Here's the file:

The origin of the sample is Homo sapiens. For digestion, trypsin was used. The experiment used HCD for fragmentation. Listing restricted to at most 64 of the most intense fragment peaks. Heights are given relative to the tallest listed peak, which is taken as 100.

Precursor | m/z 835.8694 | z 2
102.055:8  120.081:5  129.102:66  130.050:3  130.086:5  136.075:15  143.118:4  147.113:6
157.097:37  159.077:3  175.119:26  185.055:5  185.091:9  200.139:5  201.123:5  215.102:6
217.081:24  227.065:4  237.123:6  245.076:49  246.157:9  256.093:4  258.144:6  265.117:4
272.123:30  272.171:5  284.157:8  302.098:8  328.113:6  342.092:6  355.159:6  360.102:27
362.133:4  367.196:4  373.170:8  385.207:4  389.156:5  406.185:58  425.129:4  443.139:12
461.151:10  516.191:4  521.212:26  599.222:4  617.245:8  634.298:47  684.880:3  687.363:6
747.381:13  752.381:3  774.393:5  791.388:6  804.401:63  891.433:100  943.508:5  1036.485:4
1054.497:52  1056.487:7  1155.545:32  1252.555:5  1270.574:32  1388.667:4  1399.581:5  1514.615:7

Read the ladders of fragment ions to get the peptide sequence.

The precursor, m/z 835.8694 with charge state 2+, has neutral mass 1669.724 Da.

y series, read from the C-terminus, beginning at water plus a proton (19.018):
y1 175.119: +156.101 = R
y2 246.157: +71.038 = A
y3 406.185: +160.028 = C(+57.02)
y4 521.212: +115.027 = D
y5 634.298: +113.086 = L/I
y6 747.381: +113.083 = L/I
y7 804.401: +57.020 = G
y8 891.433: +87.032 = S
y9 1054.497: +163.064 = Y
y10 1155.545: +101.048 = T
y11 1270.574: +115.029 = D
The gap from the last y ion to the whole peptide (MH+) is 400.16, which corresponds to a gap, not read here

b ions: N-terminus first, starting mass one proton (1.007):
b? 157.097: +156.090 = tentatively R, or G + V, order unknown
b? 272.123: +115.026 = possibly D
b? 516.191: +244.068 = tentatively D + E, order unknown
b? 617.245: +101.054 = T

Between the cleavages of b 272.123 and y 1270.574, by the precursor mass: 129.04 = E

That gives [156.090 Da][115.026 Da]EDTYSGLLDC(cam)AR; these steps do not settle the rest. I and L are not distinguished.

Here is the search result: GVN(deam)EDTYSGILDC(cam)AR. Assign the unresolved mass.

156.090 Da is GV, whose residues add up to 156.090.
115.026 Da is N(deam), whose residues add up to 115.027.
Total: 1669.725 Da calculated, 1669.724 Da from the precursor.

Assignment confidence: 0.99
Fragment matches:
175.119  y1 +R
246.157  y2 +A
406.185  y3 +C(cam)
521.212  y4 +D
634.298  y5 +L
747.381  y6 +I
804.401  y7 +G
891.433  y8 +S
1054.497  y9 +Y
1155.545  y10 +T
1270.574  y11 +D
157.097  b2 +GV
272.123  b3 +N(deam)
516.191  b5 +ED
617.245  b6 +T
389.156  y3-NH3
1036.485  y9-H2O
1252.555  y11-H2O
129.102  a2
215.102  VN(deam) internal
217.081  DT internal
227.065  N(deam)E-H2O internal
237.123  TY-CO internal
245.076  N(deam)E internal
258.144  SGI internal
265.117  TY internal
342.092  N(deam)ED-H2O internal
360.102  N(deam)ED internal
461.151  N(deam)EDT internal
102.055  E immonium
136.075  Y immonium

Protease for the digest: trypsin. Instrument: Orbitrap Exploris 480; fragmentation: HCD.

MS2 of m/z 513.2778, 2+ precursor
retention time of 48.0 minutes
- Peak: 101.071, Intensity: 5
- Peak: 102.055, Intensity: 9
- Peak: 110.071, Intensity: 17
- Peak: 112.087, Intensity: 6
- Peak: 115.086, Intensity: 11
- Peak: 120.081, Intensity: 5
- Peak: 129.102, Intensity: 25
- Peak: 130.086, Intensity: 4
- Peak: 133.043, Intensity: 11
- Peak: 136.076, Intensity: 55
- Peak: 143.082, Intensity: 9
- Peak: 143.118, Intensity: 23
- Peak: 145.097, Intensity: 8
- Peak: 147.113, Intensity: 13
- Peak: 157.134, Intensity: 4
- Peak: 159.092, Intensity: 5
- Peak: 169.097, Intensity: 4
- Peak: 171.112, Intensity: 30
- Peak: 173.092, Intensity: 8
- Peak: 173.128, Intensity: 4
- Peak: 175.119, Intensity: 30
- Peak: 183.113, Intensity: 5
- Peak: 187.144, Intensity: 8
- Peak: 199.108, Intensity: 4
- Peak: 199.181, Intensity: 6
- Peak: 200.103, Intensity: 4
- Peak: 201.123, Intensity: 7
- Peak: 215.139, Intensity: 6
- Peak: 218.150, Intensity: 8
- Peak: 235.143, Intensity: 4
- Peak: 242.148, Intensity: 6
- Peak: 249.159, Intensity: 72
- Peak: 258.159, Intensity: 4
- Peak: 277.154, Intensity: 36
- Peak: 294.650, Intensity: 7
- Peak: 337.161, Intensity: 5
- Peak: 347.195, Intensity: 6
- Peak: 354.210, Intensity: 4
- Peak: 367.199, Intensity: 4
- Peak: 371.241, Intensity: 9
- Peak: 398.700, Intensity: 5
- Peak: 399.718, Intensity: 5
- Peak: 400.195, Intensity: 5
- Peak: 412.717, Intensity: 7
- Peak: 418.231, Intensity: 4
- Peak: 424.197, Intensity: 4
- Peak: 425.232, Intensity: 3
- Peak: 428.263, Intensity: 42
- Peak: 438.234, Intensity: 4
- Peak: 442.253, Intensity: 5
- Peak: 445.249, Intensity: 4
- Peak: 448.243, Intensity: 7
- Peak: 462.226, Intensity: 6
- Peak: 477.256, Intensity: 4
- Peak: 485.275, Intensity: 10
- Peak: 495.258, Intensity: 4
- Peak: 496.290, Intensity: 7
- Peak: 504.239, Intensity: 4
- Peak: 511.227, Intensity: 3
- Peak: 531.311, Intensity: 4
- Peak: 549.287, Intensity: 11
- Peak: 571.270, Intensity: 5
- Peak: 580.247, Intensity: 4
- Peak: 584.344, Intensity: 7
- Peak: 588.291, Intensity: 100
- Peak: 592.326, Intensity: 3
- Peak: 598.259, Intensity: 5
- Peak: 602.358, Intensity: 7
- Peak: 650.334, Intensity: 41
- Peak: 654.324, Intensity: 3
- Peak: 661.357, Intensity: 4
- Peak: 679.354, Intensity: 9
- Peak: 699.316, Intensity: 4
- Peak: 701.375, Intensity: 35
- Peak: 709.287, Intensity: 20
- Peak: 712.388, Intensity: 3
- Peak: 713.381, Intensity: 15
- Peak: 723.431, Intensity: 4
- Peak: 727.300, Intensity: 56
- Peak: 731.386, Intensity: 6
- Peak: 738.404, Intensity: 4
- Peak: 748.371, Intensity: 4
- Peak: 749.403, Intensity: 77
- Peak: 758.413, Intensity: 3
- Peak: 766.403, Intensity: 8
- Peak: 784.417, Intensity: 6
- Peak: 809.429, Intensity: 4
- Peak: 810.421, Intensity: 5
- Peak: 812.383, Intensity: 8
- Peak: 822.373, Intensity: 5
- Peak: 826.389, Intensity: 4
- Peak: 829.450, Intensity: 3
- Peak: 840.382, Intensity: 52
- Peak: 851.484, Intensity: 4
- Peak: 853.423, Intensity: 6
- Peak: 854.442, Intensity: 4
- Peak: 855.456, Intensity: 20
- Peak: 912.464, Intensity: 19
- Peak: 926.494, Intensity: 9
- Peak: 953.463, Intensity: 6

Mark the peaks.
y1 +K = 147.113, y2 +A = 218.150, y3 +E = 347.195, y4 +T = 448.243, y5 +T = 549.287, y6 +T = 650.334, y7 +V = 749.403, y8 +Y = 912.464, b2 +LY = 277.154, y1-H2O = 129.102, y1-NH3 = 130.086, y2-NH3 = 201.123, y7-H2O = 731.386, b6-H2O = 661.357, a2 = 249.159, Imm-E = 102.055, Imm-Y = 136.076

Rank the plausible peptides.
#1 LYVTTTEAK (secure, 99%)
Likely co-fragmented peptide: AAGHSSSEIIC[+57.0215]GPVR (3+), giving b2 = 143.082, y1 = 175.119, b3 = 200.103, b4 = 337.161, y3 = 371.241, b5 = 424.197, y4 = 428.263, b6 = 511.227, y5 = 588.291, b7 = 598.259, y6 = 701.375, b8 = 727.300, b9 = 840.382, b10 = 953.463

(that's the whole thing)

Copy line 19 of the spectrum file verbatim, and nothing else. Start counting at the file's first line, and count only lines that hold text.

y6 747.381: +113.083 = L/I